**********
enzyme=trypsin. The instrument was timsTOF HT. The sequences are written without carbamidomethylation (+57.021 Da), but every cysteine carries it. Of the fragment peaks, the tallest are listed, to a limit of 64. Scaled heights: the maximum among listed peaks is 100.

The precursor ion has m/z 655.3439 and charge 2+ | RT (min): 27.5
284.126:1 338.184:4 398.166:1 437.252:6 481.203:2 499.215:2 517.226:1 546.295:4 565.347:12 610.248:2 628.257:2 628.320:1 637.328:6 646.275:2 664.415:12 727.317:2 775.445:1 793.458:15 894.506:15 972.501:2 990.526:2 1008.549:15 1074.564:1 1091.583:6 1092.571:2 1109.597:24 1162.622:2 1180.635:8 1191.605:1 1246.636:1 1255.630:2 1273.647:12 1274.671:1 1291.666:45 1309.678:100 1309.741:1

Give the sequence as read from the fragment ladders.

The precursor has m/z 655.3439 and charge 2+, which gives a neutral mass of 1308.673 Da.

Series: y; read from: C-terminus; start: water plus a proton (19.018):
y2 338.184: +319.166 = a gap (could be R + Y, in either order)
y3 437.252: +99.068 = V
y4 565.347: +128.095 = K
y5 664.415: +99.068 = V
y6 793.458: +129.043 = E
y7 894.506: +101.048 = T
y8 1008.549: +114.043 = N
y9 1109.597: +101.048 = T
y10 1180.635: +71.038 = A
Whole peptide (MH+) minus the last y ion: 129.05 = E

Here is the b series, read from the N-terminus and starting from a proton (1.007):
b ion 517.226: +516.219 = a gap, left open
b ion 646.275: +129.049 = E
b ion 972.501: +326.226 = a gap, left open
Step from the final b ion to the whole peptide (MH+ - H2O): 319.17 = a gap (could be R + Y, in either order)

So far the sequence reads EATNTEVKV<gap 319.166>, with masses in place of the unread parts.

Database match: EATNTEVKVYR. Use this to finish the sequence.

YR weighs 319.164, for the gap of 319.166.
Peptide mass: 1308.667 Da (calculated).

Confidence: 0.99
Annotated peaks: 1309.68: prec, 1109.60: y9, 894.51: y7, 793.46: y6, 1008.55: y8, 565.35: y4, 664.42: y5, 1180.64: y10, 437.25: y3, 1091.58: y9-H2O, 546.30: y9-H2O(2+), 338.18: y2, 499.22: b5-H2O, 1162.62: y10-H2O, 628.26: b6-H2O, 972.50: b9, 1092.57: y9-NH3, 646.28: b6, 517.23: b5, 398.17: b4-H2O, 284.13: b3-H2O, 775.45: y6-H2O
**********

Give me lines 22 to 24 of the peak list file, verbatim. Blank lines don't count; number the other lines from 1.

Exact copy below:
So far the sequence reads EATNTEVKV<gap 319.166>, with masses in place of the unread parts.

Database match: EATNTEVKVYR. Use this to finish the sequence.

YR weighs 319.164, for the gap of 319.166.